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Zinc is a trace element that plays a role in the development and function of the immune system exhibiting direct or indirect anti-viral properties [13, 14]. High intracellular zinc levels were reported to stall the replication of coronavirus (SARS-CoV-2) and influenza virus that caused the severe acute respiratory syndrome [14,15,16]. Some reports demonstrate the synergistic effect of zinc with anti-viral therapy in SARS-CoV-2 . The benefit of zinc supplementation on the immune system function has been previously observed in non-COVID-19 patients [17, 18]. However, there is inadequate evidence to support the use of zinc for COVID-19 treatment in critically ill patients [19, 20]. Yet, providers continue to use it as adjunctive therapy in this patient population. Therefore, we aim to evaluate the efficacy and safety of zinc supplementation as adjunctive therapy in treating critically ill patients with COVID-19.
This study aimed to evaluate the efficacy and safety of zinc sulfate as adjunctive therapy in critically ill patients with COVID-19. The primary endpoint was the 30-day mortality in critically ill patients who received zinc sulfate as adjunctive therapy. The secondary endpoint included the in-hospital mortality, ICU length of stay (LOS), hospital LOS, ventilator free days (VFDs), and evaluation of complications during ICU stay after zinc initiation, including acute kidney injury (AKI), liver injury, and thrombosis/infraction during ICU stay.
The pre-admission nutritional status is an important indicator for disease severity and might impact the COVID-19 patient's survival. A higher risk of mortality and longer stay in hospital was reported in critically ill COVID-19 patients with higher Nutritional Risk Screening (NRS) 2002 . We assessed our patients' nutritional status using the NUTRIC score, which was not significantly different among the groups after propensity score matching. It worth to mention, that Saudi population has a low intake of some micronutrients (such as zinc and selenium) which might have an impact on the preadmission nutritional status and the disease progression . In agreement with our explanation, a recent study has evaluated the impact of preadmission zinc levels in non-critically ill COVID-19 patients and showed that patients with hypozincemia have a higher hospitalization rate due to respiratory complications within ten days . Thus, the impact of hypozincemia on the disease progression and the clinical outcomes still worth further investigation in critically ill COVID-19 patients.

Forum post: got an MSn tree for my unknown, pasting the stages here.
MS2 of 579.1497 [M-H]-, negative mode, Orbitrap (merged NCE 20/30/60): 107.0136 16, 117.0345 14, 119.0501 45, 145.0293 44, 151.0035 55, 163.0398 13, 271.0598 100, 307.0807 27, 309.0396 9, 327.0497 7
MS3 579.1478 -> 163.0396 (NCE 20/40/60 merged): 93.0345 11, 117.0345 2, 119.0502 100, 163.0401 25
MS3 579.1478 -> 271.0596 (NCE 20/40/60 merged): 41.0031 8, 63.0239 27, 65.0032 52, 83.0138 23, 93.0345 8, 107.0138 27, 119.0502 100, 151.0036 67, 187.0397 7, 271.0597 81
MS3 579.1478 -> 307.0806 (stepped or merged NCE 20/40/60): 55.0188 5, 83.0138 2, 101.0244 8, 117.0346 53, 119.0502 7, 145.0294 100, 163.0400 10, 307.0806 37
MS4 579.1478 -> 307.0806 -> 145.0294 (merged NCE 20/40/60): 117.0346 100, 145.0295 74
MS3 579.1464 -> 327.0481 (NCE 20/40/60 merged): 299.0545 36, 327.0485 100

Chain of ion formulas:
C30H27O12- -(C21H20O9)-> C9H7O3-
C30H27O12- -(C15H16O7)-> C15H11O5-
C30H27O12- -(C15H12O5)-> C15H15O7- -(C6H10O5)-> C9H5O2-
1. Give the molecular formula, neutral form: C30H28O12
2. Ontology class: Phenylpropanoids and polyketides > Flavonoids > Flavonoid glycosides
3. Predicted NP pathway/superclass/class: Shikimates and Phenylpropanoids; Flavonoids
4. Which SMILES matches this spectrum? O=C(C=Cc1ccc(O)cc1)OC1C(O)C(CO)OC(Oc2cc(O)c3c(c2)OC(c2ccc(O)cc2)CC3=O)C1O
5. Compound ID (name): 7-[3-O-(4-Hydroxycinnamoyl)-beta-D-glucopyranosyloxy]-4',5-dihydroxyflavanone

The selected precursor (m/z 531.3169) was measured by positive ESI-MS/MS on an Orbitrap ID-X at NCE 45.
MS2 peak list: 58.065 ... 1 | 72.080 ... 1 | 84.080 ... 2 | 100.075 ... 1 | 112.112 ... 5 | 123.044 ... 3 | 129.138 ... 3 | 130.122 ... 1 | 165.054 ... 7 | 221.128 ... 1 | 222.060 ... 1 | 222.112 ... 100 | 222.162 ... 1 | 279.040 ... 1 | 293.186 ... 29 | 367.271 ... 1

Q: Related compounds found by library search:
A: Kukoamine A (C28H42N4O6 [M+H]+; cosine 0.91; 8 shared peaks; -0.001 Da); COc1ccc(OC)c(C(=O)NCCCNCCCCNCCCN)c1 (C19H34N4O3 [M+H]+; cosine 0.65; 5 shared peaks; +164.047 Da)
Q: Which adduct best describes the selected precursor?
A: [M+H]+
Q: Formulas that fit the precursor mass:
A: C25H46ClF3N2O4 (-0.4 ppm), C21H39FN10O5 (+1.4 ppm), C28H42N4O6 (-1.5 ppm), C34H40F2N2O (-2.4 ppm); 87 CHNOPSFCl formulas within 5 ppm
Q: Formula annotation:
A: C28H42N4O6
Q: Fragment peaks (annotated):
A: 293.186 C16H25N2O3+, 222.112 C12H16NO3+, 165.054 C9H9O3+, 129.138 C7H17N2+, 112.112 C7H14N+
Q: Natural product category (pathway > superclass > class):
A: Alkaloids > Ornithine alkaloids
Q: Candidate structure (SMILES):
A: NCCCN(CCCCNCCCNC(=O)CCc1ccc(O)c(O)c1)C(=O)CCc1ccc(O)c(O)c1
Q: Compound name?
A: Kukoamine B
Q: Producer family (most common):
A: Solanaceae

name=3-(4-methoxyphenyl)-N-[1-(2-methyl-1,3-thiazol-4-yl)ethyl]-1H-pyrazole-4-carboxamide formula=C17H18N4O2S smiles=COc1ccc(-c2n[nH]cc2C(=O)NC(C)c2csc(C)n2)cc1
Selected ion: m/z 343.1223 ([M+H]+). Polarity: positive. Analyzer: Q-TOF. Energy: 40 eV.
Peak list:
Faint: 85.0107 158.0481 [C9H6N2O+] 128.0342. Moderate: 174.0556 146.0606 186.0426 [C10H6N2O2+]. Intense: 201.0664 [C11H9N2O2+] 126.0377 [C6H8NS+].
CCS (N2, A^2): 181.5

Several reports showed that elevated inflammatory surrogate markers such as d-dimer and fibrinogen levels had been linked with a higher mortality rate in critically ill COVID-19 patients [4, 28, 30]. Zinc effect on COVID-19 surrogate markers was not well studied. In our study, patients who received zinc supplementation had lower follow-up d-dimer and fibrinogen levels during their stay. This may play a role in COVID-19 disease progression, which might be translated to the mortality benefit seen in our study.
Currently, the available evidence about the use of zinc in critically ill COVID-19 patients is limited. Many of the previous reports investigated zinc use in either non-COVID-19 or non-critically ill patients. As we are writing this manuscript, there is an ongoing double-blinded RCT study investigating the use of high-dose zinc in critically ill patients with SARS-COV2 . Compared to the published data, our study is one of the few studies that assessed the use of zinc in critically ill patients with COVID-19 with a propensity-score-matched group of patients. 2b1af7f3a8